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BY DESIGN : DESIGNER SPOTLIGHT : Cutting Edge of Couture

July 07, 1994|ROSE APODACA JONES | SPECIAL TO THE TIMES

The vividly colored sketches posted in Nasrin Ansari's studio belie her words: "I'm not an artist," she says.

But in this studio, near the Lido Marina Village in Newport Beach, attention goes not to the generic figures, but to the elaborately detailed outfits in which they are clothed.

Tear sheets from fashion magazines hang on wires she's stretched along a marked-up wall. The markings were placed to look like an abstract clothing pattern, complete with notation and dart lines. A drafting table serves as her work station; nearby a cabinet on wheels stores her pens, ink bottles and other art tools.

On shelves in the minimalist foyer sit bolts of fabrics: beaded laces, silk brocades and crinkled crepes. Beyond the narrow area is an open-air patio where Ansari meets with her clients and, to the right, a workroom filled with seamstress tools.

Ansari, 42, says her dedication to fashion is more as an art form than just making clothes. Even when she talks about her favorite designer, Valentino, she refers to his art. "Few designers now value their work, the quality. Not even the house of Chanel is concerned with the art of fashion anymore," she laments.

Ansari's talent is revealed in what cannot be seen. Darts on a lace bodice are snipped and hand-sewn for a seamless effect. A blouse is lined in such a way that the rough edges are out of sight; it can almost be worn inside out. Beaded details and buttonholes are usually hand-stitched. A sleeve can take three days to complete.

"Couture demands exacting stitches. I'm trying to give people quality," says Ansari, her accent laced with traces of Farsi, Turkish and French, all of which she speaks fluently, in addition to English.

"I can make much more money by rushing, but for me quality is everything. I'd rather lose an order and the money, than sacrifice the quality of other orders," she says.

To Ansari, quality control means spending as much time with her clients as necessary. First appointments are spent finding out exactly what they want; at the next meeting Ansari offers up anywhere from 10 to 20 sketches for an outfit, along with fabric suggestions.

Fabric, more than design, can make or break the overall effect, she says. "When I feel fabric," says Ansari, "I can tell if (an outfit is) going to come out perfectly. I think good work has to go with good fabric."

She says almost two decades spent working in Paris allowed her to build relationships with the same fabric manufacturers that supply signature materials for Versace, Yves Saint Laurent, Givenchy and Valentino.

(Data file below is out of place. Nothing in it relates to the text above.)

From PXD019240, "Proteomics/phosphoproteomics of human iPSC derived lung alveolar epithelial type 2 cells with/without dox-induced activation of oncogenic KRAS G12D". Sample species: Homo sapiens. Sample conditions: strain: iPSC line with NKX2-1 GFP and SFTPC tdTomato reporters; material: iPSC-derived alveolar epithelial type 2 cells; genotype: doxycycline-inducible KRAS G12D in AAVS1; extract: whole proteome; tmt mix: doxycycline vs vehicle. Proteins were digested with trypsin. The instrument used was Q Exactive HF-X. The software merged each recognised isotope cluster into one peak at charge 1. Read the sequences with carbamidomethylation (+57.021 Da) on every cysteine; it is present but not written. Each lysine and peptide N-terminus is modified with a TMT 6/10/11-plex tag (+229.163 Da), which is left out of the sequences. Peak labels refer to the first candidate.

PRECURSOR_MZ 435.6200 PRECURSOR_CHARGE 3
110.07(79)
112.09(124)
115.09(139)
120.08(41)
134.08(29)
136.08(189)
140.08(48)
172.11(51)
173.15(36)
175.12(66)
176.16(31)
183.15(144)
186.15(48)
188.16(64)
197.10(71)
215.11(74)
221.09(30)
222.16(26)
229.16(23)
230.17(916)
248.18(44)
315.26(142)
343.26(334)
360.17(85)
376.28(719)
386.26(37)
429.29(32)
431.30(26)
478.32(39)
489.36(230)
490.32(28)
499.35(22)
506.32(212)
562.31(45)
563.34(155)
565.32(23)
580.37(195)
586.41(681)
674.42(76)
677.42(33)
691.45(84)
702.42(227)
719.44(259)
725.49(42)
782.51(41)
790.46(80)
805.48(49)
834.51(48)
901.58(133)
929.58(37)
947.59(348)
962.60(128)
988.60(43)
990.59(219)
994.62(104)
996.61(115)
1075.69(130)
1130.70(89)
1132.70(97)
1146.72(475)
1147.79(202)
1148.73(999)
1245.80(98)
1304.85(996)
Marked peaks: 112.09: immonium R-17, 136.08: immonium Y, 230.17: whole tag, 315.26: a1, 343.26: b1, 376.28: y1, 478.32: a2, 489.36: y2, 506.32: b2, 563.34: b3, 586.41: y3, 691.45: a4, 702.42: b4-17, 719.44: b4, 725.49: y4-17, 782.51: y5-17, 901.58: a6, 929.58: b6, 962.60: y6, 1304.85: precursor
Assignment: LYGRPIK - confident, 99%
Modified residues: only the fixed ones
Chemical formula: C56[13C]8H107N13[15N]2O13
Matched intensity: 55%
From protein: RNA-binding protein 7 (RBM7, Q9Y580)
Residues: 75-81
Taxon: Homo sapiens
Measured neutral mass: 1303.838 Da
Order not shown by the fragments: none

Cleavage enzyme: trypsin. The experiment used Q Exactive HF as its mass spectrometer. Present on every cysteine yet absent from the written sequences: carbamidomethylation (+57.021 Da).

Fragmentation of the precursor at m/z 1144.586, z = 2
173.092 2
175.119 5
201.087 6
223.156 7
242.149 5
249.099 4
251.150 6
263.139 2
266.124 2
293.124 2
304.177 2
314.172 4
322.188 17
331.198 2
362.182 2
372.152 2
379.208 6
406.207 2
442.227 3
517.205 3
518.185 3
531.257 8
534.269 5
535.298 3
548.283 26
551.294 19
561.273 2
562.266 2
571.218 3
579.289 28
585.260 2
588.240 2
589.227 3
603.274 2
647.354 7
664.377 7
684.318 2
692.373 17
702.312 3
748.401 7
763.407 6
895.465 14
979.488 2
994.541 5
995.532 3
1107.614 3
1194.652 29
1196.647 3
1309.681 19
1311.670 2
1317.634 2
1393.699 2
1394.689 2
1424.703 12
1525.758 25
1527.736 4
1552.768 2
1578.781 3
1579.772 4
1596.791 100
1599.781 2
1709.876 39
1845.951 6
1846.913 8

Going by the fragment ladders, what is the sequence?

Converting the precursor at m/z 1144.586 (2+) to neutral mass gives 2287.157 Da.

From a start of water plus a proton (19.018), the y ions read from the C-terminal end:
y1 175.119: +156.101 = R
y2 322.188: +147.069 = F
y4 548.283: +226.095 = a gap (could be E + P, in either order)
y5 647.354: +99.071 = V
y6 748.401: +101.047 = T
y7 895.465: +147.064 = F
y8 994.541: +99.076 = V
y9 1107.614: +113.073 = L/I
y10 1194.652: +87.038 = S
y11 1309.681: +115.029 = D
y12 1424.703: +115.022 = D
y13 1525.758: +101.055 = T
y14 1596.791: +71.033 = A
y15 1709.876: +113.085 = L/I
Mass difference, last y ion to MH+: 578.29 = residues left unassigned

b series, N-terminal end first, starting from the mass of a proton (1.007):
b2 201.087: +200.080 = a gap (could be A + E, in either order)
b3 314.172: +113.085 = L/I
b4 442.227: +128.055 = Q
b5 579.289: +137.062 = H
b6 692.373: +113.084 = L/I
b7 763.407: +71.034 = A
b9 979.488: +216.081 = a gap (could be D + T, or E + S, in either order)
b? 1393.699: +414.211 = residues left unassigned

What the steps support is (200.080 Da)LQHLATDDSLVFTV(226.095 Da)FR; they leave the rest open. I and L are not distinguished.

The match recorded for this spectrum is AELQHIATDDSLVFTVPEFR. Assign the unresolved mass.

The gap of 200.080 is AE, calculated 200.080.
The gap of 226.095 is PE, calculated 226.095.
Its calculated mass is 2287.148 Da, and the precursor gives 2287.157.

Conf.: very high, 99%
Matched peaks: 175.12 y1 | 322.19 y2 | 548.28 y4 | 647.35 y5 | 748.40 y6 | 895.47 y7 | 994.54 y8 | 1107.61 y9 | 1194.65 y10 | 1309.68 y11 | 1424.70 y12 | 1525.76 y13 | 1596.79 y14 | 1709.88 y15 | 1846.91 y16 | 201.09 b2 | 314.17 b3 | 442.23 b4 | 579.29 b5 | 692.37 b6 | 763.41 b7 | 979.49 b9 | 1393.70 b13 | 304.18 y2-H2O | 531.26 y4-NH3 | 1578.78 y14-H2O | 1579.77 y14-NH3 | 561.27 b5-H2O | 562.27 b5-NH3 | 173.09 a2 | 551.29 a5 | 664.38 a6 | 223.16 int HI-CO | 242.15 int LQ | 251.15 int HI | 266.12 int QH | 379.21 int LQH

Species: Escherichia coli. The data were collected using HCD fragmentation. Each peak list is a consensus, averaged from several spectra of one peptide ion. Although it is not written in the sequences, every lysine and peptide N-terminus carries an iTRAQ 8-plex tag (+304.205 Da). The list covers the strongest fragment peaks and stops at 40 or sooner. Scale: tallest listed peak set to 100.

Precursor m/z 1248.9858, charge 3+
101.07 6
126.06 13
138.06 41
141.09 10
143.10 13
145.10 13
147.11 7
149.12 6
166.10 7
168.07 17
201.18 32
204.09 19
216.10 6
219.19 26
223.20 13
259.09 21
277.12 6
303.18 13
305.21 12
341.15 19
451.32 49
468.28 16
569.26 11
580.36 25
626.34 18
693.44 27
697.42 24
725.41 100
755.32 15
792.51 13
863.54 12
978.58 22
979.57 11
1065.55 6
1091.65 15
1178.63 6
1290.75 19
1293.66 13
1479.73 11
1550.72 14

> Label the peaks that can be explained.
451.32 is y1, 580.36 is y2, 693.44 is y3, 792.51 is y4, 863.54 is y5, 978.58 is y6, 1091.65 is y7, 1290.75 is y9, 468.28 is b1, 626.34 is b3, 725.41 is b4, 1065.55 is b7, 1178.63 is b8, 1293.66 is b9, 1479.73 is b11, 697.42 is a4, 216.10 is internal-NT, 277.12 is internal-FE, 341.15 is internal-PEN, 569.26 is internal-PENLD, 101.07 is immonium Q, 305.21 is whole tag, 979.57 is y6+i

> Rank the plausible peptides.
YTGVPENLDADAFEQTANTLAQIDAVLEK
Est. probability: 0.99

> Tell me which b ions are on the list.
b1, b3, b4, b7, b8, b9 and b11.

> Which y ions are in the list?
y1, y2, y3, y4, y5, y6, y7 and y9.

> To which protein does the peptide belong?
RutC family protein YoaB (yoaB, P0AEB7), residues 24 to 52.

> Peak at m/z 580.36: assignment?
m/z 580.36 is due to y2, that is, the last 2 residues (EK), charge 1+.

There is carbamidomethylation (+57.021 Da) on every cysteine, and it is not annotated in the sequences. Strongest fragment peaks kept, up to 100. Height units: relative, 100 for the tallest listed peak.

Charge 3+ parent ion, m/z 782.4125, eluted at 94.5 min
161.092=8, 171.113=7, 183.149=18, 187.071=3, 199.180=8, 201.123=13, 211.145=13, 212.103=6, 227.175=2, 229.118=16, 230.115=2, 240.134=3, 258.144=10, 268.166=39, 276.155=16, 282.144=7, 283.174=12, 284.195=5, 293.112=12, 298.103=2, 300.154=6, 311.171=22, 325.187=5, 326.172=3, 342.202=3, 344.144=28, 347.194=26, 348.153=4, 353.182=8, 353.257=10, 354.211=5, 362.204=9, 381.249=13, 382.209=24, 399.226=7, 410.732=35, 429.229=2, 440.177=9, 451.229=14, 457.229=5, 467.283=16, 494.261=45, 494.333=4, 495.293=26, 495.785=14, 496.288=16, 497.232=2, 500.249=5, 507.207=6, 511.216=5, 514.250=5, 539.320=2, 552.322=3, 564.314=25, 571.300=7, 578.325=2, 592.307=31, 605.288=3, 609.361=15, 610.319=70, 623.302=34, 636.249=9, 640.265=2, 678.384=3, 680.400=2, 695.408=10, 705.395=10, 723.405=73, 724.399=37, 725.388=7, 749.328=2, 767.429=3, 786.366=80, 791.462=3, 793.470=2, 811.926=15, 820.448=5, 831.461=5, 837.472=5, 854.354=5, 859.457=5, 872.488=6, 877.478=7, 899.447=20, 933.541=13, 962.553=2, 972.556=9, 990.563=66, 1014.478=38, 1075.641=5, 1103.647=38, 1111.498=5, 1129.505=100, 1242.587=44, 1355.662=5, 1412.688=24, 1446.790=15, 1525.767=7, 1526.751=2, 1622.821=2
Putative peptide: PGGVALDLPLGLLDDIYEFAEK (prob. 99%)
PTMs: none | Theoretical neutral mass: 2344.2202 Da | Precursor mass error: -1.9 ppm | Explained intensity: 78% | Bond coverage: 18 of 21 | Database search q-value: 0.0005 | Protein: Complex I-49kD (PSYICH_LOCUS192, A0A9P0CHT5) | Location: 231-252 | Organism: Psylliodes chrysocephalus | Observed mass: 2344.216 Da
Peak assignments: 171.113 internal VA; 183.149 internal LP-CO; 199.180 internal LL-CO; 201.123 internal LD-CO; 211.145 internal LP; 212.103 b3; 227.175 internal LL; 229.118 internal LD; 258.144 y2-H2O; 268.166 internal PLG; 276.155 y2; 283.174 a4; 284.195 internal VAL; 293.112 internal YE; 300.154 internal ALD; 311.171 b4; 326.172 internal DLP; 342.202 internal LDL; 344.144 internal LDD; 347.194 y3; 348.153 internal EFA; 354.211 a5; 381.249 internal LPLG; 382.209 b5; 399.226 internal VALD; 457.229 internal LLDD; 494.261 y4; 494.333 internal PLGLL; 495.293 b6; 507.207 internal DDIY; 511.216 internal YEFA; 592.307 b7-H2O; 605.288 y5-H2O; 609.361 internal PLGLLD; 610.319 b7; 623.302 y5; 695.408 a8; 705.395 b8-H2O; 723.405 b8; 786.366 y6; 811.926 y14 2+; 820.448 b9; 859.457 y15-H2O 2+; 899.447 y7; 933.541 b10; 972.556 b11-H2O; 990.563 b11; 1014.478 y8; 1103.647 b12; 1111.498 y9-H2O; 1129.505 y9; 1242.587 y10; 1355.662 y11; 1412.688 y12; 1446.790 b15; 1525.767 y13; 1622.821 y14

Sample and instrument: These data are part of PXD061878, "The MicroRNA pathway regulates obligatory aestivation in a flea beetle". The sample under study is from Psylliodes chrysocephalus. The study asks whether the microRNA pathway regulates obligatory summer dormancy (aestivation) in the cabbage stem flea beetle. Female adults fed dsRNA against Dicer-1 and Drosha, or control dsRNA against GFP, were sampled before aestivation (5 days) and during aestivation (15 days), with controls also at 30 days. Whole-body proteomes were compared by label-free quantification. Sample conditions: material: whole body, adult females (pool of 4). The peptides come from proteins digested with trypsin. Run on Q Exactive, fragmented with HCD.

Specialty fabrics can cost as much as $200 to $500 per yard; the lining alone can cost $35 per yard. A beaded fastener can cost $65.

Ansari's signature special-order pieces can run anywhere from $300 to $1,800, depending on the fabric and details. An evening gown can cost $1,600 to $8,000.

Clients have brought back bolts from their travels to Paris or Milan. Or they have gone with Ansari to her sources to shop for the right yardage. She welcomes any involvement that makes her clients more comfortable with their orders--even if it takes three hours for a fitting.

"It's more important for me to be the favorite (designer) in their closet," she says.

Ansari attributes her appreciation for the finer aspects of fashion to the years she spent living in Paris. Her parents, impressed by her talent, moved the family from Iran to France when she was 14 and immediately enrolled her in design school. Three years later, she entered the Jeoffrin Byrs International Fashion School, where she studied for five years.

"The French are not obsessed with designer labels. Quality is more important to them than the name," says Ansari.

Upon graduation from Byrs, she went to work as a pattern maker for Cote D'Azur, a women's day-wear label based in Southern France. Then in 1982 she and her children immigrated to California and she was hired to start a women's wear division for Dansha, a menswear label in Los Angeles. When the company moved to Taiwan three years later, she turned to free-lance work, designing fabric prints and ready-to-wear collections for St. Tropez in Los Angeles.

"I thought, 'Business is very (good), so why not start doing this for myself.' "

She moved the family to Laguna Niguel in 1989 and cultivated a clientele from her in-house studio--which included the living room frequently doubling as a showroom. She also began contributing fashion articles to a county-based Iranian language newspaper, Payam-e Ashena.

During this time, Ansari learned about the county's concept of fashion and haute couture. She found society mavens craving clothes that were as well made as their price tag implied.

Says Ansari: "Everyone complains about what's out there: the fit, the quality, the conformity. They don't want to all look the same. If you're spending $10,000 on a dress, you want to look unique."

Ansari opened her Newport Beach studio in June, 1993, and hired two assistants.

She hopes that by fall, 1995, she will have transformed the foyer into a mini-boutique filled with her first ready-to-wear collection. Eventually she wants to open a string of signature boutiques, but says she will not get into mass production. "I prefer to test my designs personally to maintain the quality."

Customers often ask why she doesn't leave Orange County for New York.

There's the weather and her teen-age children. But Ansari also believes she can make a name from California. "Richard Tyler did it" in Los Angeles, she says. "New York doesn't need one more designer. People need me here."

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